Barry
    Hi Ross,

    Most of the photos had a single person (1 adult or 1 2.5 year old kid)...

    I was using 'P' mode, which (in my setup on the E-M1) still allows tweaking of the aperture (like 'A' mode), and I shot the outdoor (evening) shots at f2.5, and indoors at f1.8 (except for the shots with more that one person). All shots were with the Oly 45 f1.8 on the E-M1, firmware 1.4.

    I reviewed the pictures once more, and most or all of the ones with focus problems were failure to detect the face.

    Here's an example... focus point is on the top edge of the shirt collar, towards our left.
    Oddly, that is neither on the face NOR is it the center of the image (the image center (according to gimp) is approx on the back of the jawbone, on our left)

    E6023321-sm.JPG (sooc, resized in gimp)
    E6023321-crop.JPG (sooc 100% crop in gimp). Note the hair & lint on the the shirt is very sharp but the face isn't. f2.5, 1/100s

    Many similar pics in the series did detect the face, so I'm not complaining too much.
    However, there are also quite a few where her face may have just happened to be in the center (I can't see any way on the LCD to distinguish when face detection worked if the focus point happens to be centered).

    Here's an example; focus point is in the image center which is just under the nose:
    E6023343.JPG

    BTW, I've taken advice from another thread and increased the sharpness setting in the camera, which reportedly helps the AF speed.


    Anyways, I'm (still) wondering if there's a better AF selection that might help the face detection work better?

    Thanks!
    Barry
     
  9. barry13

    barry13 Super Moderator; Photon Wrangler

    Mar 7, 2014
    Southern California
    Barry
    Also there's several pics where it focused above the eyebrow instead of on the eye.

    Barry
     
  10. Ross the fiddler

    Ross the fiddler Mu-43 Hall of Famer

    Looking at those I would have used a small focus box, I know I said otherwise above, but.....(although moving young children can be quite a challenge) then set the target for the eyes (eyes are always the most important part of a persons or animals or any creatures face) & used Aperture Priority so I could select the aperture as I desired which sets the DoF (depth of field) to suit the subject or subjects (for a number of people). You were using a reasonably shallow DoF here & therefore it was important to get accurate focus precisely where it was most important & that would be the eyes first (nearest eye). Theoretically the face detection with the nearest eye should do that, although algorithms for detecting all types of faces obviously struggles with some faces (I don't know why) but had you closed the aperture a little more you would have got more of the face in focus. Stylised portraits deliberately focussing on the eye(s) & blurring everything else is often desirable by many photographers, but for family record shots it is usually better to have a greater DoF to get more of the subjects, people in focus, although it can become necessary to use a large aperture for indoor photos without using a flash (as well as allowing a higher ISO).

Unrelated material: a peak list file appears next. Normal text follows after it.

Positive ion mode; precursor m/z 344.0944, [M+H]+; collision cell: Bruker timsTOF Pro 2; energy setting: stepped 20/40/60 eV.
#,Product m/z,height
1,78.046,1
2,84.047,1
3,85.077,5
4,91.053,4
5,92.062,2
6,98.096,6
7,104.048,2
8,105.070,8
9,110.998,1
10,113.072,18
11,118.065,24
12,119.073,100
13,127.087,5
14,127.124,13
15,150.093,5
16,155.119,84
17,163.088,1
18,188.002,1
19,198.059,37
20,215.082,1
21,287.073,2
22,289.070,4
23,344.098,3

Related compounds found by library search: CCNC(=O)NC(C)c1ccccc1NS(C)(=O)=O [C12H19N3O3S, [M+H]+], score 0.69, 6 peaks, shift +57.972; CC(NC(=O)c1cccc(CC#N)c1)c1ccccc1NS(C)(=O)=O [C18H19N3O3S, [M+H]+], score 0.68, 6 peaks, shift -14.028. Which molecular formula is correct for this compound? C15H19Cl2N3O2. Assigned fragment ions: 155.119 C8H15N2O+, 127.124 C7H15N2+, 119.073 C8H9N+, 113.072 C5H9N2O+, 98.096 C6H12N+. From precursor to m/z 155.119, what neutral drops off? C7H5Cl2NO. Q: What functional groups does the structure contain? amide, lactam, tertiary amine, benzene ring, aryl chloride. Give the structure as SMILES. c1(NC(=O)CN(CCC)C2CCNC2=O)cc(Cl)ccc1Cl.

Two lovely photos all the same, but I would suggest getting used to using Apeture Priority, adjusting aperture with the Rear Wheel & the Exposure Compensation with the Front Wheel. It can be the 'go to' mode for most applications (with Shutter Priority & Manual for critical timing or exposure shots).
     
  11. barry13

    barry13 Super Moderator; Photon Wrangler

    Mar 7, 2014
    Southern California
    Barry
    Hi,

    It was rather dark to do higher (smaller) aperture; was already at 1/100 and kid was moving a lot, although I supposed I could have set the ISO higher.

    I was trying to do a stylized portrait, although the background was too close to subject to get any real blur...

    In the future I will try to aim for the eye in shots like this.

    AFAICT, Aperture Priority doesn't do much different than 'P' mode the way I have things set up; the rear wheel changes the aperture and front is EC, in 'P' mode for me.
    It will still sometimes raise the aperture in 'P' mode if the light drops off, but usually it stays where I put it.

    Thanks!
    Barry
     
  12. tyrphoto

    tyrphoto Mu-43 All-Pro

    May 25, 2014
    Seoul | NYC
    ㅇtㅈyㅅr
    Face detection is quirky and not always accurate. IMO, better to just spot focus and use the proper aperture for the given scenario of distance, focal length and wanted effect.

    Sent from my SHV-E300S using Tapatalk